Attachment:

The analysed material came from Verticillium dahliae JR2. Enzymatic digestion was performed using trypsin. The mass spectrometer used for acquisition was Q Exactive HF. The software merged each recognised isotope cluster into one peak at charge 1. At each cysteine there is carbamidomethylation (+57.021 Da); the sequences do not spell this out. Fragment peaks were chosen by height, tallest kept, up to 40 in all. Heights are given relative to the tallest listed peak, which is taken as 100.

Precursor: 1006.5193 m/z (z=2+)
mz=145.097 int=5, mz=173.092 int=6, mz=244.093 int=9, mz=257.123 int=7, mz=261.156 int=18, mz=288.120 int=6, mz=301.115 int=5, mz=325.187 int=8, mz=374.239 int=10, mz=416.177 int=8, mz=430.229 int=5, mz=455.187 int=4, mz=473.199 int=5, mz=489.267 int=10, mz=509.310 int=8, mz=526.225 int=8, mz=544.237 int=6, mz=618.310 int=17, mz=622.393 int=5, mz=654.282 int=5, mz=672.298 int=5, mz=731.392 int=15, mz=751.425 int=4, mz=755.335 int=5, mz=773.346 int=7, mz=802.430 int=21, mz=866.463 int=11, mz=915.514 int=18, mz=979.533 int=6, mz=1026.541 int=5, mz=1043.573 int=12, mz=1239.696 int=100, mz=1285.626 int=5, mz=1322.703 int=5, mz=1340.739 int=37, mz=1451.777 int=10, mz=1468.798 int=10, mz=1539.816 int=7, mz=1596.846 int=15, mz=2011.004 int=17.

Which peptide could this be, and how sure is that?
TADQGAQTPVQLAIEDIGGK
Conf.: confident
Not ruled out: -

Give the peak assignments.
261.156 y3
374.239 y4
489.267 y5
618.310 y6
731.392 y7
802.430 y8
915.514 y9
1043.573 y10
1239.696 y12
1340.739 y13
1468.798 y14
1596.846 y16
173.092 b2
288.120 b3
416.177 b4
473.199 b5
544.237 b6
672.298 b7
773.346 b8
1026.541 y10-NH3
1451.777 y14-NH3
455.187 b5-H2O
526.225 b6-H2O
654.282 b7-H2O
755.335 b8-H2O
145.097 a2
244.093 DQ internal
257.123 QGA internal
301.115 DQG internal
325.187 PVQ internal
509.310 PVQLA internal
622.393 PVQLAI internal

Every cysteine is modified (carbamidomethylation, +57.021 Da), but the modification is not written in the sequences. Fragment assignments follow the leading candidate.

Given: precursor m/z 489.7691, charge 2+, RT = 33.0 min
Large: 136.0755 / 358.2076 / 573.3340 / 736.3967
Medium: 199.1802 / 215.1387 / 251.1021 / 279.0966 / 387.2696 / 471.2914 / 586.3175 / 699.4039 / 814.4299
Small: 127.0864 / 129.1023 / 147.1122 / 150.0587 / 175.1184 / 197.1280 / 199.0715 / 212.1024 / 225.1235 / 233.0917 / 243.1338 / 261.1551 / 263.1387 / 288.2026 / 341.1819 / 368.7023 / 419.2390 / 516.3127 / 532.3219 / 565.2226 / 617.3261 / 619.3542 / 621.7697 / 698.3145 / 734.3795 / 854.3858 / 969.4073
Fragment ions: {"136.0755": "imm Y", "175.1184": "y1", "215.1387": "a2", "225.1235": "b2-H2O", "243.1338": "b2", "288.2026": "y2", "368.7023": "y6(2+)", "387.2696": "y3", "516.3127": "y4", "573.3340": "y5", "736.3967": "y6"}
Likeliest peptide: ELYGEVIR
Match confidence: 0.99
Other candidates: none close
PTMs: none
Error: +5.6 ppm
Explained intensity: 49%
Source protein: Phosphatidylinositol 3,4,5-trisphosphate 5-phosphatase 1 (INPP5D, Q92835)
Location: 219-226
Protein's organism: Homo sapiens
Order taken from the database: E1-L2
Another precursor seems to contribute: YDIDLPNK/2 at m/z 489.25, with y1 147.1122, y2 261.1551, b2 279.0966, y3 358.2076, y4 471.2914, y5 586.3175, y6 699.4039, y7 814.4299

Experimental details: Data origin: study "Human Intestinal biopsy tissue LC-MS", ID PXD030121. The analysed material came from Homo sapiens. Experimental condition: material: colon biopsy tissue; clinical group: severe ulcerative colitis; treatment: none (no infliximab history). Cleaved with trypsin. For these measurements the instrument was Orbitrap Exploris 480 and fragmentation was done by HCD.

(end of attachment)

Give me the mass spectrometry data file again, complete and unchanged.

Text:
The analysed material came from Verticillium dahliae JR2. Enzymatic digestion was performed using trypsin. The mass spectrometer used for acquisition was Q Exactive HF. The software merged each recognised isotope cluster into one peak at charge 1. At each cysteine there is carbamidomethylation (+57.021 Da); the sequences do not spell this out. Fragment peaks were chosen by height, tallest kept, up to 40 in all. Heights are given relative to the tallest listed peak, which is taken as 100.

Precursor: 1006.5193 m/z (z=2+)
mz=145.097 int=5, mz=173.092 int=6, mz=244.093 int=9, mz=257.123 int=7, mz=261.156 int=18, mz=288.120 int=6, mz=301.115 int=5, mz=325.187 int=8, mz=374.239 int=10, mz=416.177 int=8, mz=430.229 int=5, mz=455.187 int=4, mz=473.199 int=5, mz=489.267 int=10, mz=509.310 int=8, mz=526.225 int=8, mz=544.237 int=6, mz=618.310 int=17, mz=622.393 int=5, mz=654.282 int=5, mz=672.298 int=5, mz=731.392 int=15, mz=751.425 int=4, mz=755.335 int=5, mz=773.346 int=7, mz=802.430 int=21, mz=866.463 int=11, mz=915.514 int=18, mz=979.533 int=6, mz=1026.541 int=5, mz=1043.573 int=12, mz=1239.696 int=100, mz=1285.626 int=5, mz=1322.703 int=5, mz=1340.739 int=37, mz=1451.777 int=10, mz=1468.798 int=10, mz=1539.816 int=7, mz=1596.846 int=15, mz=2011.004 int=17.

Which peptide could this be, and how sure is that?
TADQGAQTPVQLAIEDIGGK
Conf.: confident
Not ruled out: -

Give the peak assignments.
261.156 y3
374.239 y4
489.267 y5
618.310 y6
731.392 y7
802.430 y8
915.514 y9
1043.573 y10
1239.696 y12
1340.739 y13
1468.798 y14
1596.846 y16
173.092 b2
288.120 b3
416.177 b4
473.199 b5
544.237 b6
672.298 b7
773.346 b8
1026.541 y10-NH3
1451.777 y14-NH3
455.187 b5-H2O
526.225 b6-H2O
654.282 b7-H2O
755.335 b8-H2O
145.097 a2
244.093 DQ internal
257.123 QGA internal
301.115 DQG internal
325.187 PVQ internal
509.310 PVQLA internal
622.393 PVQLAI internal

Every cysteine is modified (carbamidomethylation, +57.021 Da), but the modification is not written in the sequences. Fragment assignments follow the leading candidate.

Given: precursor m/z 489.7691, charge 2+, RT = 33.0 min
Large: 136.0755 / 358.2076 / 573.3340 / 736.3967
Medium: 199.1802 / 215.1387 / 251.1021 / 279.0966 / 387.2696 / 471.2914 / 586.3175 / 699.4039 / 814.4299
Small: 127.0864 / 129.1023 / 147.1122 / 150.0587 / 175.1184 / 197.1280 / 199.0715 / 212.1024 / 225.1235 / 233.0917 / 243.1338 / 261.1551 / 263.1387 / 288.2026 / 341.1819 / 368.7023 / 419.2390 / 516.3127 / 532.3219 / 565.2226 / 617.3261 / 619.3542 / 621.7697 / 698.3145 / 734.3795 / 854.3858 / 969.4073
Fragment ions: {"136.0755": "imm Y", "175.1184": "y1", "215.1387": "a2", "225.1235": "b2-H2O", "243.1338": "b2", "288.2026": "y2", "368.7023": "y6(2+)", "387.2696": "y3", "516.3127": "y4", "573.3340": "y5", "736.3967": "y6"}
Likeliest peptide: ELYGEVIR
Match confidence: 0.99
Other candidates: none close
PTMs: none
Error: +5.6 ppm
Explained intensity: 49%
Source protein: Phosphatidylinositol 3,4,5-trisphosphate 5-phosphatase 1 (INPP5D, Q92835)
Location: 219-226
Protein's organism: Homo sapiens
Order taken from the database: E1-L2
Another precursor seems to contribute: YDIDLPNK/2 at m/z 489.25, with y1 147.1122, y2 261.1551, b2 279.0966, y3 358.2076, y4 471.2914, y5 586.3175, y6 699.4039, y7 814.4299

Experimental details: Data origin: study "Human Intestinal biopsy tissue LC-MS", ID PXD030121. The analysed material came from Homo sapiens. Experimental condition: material: colon biopsy tissue; clinical group: severe ulcerative colitis; treatment: none (no infliximab history). Cleaved with trypsin. For these measurements the instrument was Orbitrap Exploris 480 and fragmentation was done by HCD.